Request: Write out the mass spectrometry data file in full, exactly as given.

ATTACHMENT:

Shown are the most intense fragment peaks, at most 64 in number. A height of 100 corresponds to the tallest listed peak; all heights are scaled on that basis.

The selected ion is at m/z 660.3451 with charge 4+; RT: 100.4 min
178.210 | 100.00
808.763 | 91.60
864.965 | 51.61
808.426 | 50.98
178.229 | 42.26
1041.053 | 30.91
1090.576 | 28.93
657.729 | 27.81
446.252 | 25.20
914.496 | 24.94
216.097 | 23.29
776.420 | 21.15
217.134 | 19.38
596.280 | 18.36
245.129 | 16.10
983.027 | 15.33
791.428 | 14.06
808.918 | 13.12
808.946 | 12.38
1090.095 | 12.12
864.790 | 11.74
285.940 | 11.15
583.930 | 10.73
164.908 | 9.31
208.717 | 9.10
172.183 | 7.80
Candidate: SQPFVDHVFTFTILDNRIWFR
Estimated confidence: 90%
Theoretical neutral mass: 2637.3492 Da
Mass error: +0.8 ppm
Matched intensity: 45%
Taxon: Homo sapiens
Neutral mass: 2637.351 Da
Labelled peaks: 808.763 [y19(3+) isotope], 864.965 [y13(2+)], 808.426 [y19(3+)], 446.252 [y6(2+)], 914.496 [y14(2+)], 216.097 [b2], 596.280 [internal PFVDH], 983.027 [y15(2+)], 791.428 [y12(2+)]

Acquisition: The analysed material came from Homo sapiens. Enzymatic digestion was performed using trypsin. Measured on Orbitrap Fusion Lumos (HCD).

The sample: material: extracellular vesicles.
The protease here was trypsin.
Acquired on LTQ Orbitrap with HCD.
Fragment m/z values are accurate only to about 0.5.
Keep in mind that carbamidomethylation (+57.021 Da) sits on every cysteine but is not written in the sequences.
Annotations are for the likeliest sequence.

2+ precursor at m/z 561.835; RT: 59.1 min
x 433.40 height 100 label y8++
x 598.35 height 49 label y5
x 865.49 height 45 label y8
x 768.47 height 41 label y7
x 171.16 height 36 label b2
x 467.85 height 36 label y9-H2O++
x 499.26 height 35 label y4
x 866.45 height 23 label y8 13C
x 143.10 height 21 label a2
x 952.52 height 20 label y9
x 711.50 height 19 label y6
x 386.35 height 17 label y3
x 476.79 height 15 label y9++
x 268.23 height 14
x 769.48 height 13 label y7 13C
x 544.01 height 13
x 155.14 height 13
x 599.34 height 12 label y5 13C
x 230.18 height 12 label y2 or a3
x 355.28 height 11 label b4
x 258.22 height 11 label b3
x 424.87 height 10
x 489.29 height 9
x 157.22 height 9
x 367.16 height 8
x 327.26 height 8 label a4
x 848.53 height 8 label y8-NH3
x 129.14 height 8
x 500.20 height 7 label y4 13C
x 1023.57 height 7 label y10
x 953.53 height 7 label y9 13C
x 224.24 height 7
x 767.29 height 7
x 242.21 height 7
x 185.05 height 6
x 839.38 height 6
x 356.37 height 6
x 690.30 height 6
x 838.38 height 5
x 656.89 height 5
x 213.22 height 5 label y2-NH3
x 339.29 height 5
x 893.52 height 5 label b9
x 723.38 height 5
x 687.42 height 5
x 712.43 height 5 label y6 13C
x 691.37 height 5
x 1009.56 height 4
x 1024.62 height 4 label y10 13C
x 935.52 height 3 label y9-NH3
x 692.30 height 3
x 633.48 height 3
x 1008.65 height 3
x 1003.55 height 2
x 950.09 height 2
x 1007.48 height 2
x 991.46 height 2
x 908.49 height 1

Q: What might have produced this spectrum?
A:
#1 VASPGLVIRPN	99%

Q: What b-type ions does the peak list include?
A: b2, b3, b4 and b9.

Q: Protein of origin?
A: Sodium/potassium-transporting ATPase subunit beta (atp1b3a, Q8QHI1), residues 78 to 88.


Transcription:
Shown are the most intense fragment peaks, at most 64 in number. A height of 100 corresponds to the tallest listed peak; all heights are scaled on that basis.

The selected ion is at m/z 660.3451 with charge 4+; RT: 100.4 min
178.210 | 100.00
808.763 | 91.60
864.965 | 51.61
808.426 | 50.98
178.229 | 42.26
1041.053 | 30.91
1090.576 | 28.93
657.729 | 27.81
446.252 | 25.20
914.496 | 24.94
216.097 | 23.29
776.420 | 21.15
217.134 | 19.38
596.280 | 18.36
245.129 | 16.10
983.027 | 15.33
791.428 | 14.06
808.918 | 13.12
808.946 | 12.38
1090.095 | 12.12
864.790 | 11.74
285.940 | 11.15
583.930 | 10.73
164.908 | 9.31
208.717 | 9.10
172.183 | 7.80
Candidate: SQPFVDHVFTFTILDNRIWFR
Estimated confidence: 90%
Theoretical neutral mass: 2637.3492 Da
Mass error: +0.8 ppm
Matched intensity: 45%
Taxon: Homo sapiens
Neutral mass: 2637.351 Da
Labelled peaks: 808.763 [y19(3+) isotope], 864.965 [y13(2+)], 808.426 [y19(3+)], 446.252 [y6(2+)], 914.496 [y14(2+)], 216.097 [b2], 596.280 [internal PFVDH], 983.027 [y15(2+)], 791.428 [y12(2+)]

Acquisition: The analysed material came from Homo sapiens. Enzymatic digestion was performed using trypsin. Measured on Orbitrap Fusion Lumos (HCD).

The sample: material: extracellular vesicles.
The protease here was trypsin.
Acquired on LTQ Orbitrap with HCD.
Fragment m/z values are accurate only to about 0.5.
Keep in mind that carbamidomethylation (+57.021 Da) sits on every cysteine but is not written in the sequences.
Annotations are for the likeliest sequence.

2+ precursor at m/z 561.835; RT: 59.1 min
x 433.40 height 100 label y8++
x 598.35 height 49 label y5
x 865.49 height 45 label y8
x 768.47 height 41 label y7
x 171.16 height 36 label b2
x 467.85 height 36 label y9-H2O++
x 499.26 height 35 label y4
x 866.45 height 23 label y8 13C
x 143.10 height 21 label a2
x 952.52 height 20 label y9
x 711.50 height 19 label y6
x 386.35 height 17 label y3
x 476.79 height 15 label y9++
x 268.23 height 14
x 769.48 height 13 label y7 13C
x 544.01 height 13
x 155.14 height 13
x 599.34 height 12 label y5 13C
x 230.18 height 12 label y2 or a3
x 355.28 height 11 label b4
x 258.22 height 11 label b3
x 424.87 height 10
x 489.29 height 9
x 157.22 height 9
x 367.16 height 8
x 327.26 height 8 label a4
x 848.53 height 8 label y8-NH3
x 129.14 height 8
x 500.20 height 7 label y4 13C
x 1023.57 height 7 label y10
x 953.53 height 7 label y9 13C
x 224.24 height 7
x 767.29 height 7
x 242.21 height 7
x 185.05 height 6
x 839.38 height 6
x 356.37 height 6
x 690.30 height 6
x 838.38 height 5
x 656.89 height 5
x 213.22 height 5 label y2-NH3
x 339.29 height 5
x 893.52 height 5 label b9
x 723.38 height 5
x 687.42 height 5
x 712.43 height 5 label y6 13C
x 691.37 height 5
x 1009.56 height 4
x 1024.62 height 4 label y10 13C
x 935.52 height 3 label y9-NH3
x 692.30 height 3
x 633.48 height 3
x 1008.65 height 3
x 1003.55 height 2
x 950.09 height 2
x 1007.48 height 2
x 991.46 height 2
x 908.49 height 1

Q: What might have produced this spectrum?
A:
#1 VASPGLVIRPN	99%

Q: What b-type ions does the peak list include?
A: b2, b3, b4 and b9.

Q: Protein of origin?
A: Sodium/potassium-transporting ATPase subunit beta (atp1b3a, Q8QHI1), residues 78 to 88.